I was really struck by the aggressive nature of the non-MI video, the telling to someone of what they “should do” about their life, and felt a real “power over” dynamic. Sal became defensive, annoyed, and frustrated. In the Spirit of MI video, there was a collaborative tone and what felt like a true understanding on the part of the counselor around how difficult of a decision there was to make, where the non-MI video portrayed Sal’s circumstances as if the answer were easy, no big deal to give away a family pet. In the MI video, Sal was open, interested in the conversation, appeared help seeking and invested, calm, and had a willingness to be more honest and forthcoming. You can see that the style of the MI video moves Sal closer to action because a culture of safety and trust is established by validating his ambivalence, and again, the tough decisions he has in front of him. In the MI video it felt as though Sal was eager for support and help in shedding light on a path for him of what he should do, though this was not named for him. He was interested in processing his opposing feelings to see what the ‘right’ decision could be for him.
Behavior: Working Out More
1.) “I want to spend time with my son after work since we only get a hour in the mornings together and a couple hours together after work before his bedtime.”
1.) “I have no time to work out in the mornings because I would have to wake up earlier, and therefore go to bed earlier and would have less tv/reading/on the couch time.”
2.) “I haven’t noticed a change in my weight or overall appearance.”
Other side of Ambivalence:
1.) “I know physical activity is important for my overall health”.
2.) “I enjoy many forms of exercise, have fun exercising, and feel it is an important part of my self-care.”
3.) “I like how I feel and look when I am exercising regularly.”
1.) “You know that exercise is important for your health. And yet finding time to exercise right now is particularly hard because spending time with your son is the priority.”
2.) “You enjoy relaxing and having time to yourself to read and watch tv shows, and yet you also have fun working out in many different ways.”
3.) “On one hand, you haven’t noticed much of a change in your body since you haven’t been working out as much as you used to. On the other hand, you have noticed that you like how you feel better when you are regularly working out.”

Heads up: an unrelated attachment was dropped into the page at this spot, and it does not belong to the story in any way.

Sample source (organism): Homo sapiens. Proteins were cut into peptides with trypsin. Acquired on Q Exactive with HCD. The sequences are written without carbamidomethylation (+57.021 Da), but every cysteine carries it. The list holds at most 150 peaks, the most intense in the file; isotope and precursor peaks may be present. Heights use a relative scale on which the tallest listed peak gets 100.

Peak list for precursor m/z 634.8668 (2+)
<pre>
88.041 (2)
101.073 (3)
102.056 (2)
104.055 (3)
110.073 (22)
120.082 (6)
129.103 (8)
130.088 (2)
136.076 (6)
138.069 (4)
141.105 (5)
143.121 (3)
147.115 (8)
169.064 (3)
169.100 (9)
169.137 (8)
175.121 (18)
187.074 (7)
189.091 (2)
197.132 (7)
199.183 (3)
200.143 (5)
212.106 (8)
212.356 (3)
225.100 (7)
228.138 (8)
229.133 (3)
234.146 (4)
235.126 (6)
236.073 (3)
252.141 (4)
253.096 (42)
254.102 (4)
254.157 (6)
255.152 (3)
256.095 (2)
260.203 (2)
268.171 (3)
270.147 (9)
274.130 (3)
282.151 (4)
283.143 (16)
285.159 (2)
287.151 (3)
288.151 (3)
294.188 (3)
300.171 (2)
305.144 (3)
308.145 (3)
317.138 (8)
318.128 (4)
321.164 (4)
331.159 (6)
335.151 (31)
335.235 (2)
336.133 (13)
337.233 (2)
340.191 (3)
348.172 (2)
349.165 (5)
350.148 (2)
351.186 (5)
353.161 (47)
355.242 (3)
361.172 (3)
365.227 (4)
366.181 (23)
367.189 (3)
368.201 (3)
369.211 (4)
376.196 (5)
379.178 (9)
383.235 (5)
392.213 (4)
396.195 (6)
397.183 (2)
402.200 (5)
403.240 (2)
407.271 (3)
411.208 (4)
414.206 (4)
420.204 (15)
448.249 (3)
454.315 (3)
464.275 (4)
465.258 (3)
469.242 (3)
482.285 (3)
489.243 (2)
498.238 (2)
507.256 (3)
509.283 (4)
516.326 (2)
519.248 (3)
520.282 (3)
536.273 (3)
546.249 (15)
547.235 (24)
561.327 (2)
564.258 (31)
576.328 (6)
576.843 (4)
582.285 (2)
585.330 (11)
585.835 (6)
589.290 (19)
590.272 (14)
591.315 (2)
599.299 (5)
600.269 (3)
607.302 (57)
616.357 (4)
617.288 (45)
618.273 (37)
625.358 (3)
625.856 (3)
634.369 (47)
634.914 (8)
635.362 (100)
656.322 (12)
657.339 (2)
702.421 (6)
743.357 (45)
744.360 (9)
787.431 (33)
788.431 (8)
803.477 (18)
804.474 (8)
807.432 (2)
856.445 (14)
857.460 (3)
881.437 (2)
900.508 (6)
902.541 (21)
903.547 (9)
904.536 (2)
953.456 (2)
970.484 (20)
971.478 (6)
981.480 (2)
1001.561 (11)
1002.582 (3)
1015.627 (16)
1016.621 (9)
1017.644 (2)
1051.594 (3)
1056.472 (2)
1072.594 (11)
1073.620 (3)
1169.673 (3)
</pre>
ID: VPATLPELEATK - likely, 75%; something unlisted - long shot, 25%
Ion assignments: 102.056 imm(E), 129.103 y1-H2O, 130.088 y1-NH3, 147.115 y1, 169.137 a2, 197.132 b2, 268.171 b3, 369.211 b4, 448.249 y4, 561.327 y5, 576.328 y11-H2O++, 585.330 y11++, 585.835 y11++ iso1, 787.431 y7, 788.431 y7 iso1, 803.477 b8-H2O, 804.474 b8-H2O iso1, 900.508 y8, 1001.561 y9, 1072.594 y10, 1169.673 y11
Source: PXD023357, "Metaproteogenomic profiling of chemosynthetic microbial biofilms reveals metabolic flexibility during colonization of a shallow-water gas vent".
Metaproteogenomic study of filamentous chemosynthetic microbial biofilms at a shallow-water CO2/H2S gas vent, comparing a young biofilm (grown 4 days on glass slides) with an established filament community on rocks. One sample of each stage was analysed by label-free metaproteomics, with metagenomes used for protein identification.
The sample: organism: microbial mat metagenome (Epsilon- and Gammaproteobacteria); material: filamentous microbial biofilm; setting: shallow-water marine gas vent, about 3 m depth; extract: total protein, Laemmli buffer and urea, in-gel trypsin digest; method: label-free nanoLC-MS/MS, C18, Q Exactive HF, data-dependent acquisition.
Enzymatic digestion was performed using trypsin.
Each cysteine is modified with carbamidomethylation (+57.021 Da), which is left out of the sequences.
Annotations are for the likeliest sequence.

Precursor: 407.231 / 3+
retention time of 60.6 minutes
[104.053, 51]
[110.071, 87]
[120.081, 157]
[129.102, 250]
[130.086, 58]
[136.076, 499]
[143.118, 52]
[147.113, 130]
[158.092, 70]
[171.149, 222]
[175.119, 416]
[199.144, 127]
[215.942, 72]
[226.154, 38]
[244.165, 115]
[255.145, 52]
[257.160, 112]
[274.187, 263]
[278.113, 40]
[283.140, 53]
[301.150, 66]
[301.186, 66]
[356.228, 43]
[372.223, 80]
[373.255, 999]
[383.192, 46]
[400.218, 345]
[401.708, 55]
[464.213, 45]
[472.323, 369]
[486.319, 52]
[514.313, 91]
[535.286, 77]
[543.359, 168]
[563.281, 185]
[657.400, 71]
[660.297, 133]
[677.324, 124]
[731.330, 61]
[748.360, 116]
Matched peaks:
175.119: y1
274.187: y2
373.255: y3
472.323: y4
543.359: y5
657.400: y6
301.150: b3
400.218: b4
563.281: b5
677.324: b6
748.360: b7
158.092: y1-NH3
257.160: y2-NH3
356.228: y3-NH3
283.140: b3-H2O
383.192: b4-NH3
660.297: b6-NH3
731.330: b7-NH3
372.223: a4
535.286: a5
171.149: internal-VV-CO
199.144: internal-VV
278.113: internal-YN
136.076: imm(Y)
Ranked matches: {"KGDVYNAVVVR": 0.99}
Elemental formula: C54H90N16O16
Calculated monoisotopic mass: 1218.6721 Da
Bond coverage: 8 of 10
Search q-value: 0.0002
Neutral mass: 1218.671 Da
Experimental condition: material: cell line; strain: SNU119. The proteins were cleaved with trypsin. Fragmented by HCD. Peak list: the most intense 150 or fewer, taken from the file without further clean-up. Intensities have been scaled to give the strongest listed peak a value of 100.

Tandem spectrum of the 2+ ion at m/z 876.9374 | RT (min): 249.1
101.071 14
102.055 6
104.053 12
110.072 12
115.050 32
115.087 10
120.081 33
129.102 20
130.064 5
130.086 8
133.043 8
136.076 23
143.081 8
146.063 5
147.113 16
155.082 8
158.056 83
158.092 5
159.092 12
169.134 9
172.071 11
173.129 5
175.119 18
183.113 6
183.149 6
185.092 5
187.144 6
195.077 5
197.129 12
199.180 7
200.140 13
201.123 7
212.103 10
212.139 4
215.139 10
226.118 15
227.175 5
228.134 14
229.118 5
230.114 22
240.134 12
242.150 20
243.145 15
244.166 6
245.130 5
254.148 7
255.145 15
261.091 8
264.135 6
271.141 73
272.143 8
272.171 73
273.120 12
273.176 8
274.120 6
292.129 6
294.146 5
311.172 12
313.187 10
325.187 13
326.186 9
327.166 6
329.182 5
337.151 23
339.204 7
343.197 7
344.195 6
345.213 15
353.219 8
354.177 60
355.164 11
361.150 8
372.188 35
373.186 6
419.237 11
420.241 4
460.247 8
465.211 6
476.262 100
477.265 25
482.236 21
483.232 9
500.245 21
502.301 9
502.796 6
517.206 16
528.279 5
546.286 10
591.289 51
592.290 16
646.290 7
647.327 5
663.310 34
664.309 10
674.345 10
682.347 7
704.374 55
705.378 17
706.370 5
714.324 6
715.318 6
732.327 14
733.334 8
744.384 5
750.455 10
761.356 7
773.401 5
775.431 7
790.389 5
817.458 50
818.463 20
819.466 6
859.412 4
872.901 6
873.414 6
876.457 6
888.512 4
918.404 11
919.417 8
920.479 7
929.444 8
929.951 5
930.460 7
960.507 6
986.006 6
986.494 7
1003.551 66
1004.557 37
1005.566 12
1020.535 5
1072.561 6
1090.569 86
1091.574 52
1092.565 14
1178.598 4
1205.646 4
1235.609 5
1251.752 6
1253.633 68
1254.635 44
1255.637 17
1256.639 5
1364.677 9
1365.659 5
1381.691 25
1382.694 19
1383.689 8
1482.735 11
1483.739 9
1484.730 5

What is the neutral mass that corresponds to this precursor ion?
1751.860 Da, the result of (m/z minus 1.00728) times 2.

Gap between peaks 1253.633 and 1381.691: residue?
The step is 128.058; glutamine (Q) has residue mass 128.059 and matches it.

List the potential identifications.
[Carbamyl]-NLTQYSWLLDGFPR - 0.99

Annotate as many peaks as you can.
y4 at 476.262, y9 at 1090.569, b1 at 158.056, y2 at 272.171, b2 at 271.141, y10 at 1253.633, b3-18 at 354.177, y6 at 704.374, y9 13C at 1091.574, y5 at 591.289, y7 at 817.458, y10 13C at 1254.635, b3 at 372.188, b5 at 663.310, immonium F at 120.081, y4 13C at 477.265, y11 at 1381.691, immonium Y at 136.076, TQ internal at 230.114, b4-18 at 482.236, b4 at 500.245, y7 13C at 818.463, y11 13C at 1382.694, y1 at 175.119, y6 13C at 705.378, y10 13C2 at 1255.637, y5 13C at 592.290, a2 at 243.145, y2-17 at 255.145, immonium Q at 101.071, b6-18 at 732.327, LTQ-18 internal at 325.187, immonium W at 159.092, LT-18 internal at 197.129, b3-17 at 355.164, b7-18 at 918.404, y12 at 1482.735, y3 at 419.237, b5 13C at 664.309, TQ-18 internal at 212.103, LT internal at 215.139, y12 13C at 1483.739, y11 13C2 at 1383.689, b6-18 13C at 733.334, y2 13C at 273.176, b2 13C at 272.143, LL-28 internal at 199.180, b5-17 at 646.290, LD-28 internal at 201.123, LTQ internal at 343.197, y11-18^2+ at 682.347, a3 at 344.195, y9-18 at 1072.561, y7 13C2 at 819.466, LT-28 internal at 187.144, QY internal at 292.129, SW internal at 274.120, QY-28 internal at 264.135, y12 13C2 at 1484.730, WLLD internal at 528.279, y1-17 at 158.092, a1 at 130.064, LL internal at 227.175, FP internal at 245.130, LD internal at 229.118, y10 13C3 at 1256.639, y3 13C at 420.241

I really liked this exercise – I try to do this type of exercise with myself a lot around decisions that I have difficulty making or moving forward with (social relationships, eating habits, etc.) The reflective listening responses really feel validating around how hard it can be to make decisions you aren’t sure about when things ‘aren’t broken’ (for me at least). It feels supportive to have someone sit with you in that gray space for as long as you need.
1.) I want to get my driver’s license.
2.) I want to get a job.
3.) I want to move out and get my own apartment.
My target behaviors:
1.) Make a plan with client to register for driver’s ed, get their permit, complete driving hours, and go for the test.
2.) Look for openings, apply for positions, and go to interviews.
2.) Get a job/keep working, start saving, and create a budget.
My target behaviors or responses to these client’s goal statements appear like quick, concrete, easy solutions. Like the provider is saying “Ok great! I know all the answers for you, just do these 80000 things.” It downplays how hard some of these things could be to accomplish for the individual; a lot more exploration around any values or beliefs underlying or driving the wants could be helpful to get a sense of the whole person. Its important to stay curious – use of open ended questions! My ‘righting reflex’ comes from a place of wanting to help and provide resources and information, without knowing the full story. Using the Agenda Setting strategy, I could write down overall topics identified like ‘work/employment’, ‘living situation’, ‘transportation’, etc. and see if there were additional life domains the client felt would be important to add to their priority list. We could use index cards to write the different areas, then shift them around in the order the client identifies by using a rating scale or comparison of one topic to the other. Using reflective listening around any ambivalence to the way goals are prioritized would be important and validating their perspective of where each topic is placed in their list. Summaries would be important as well to make sure I am understanding what they are expressing.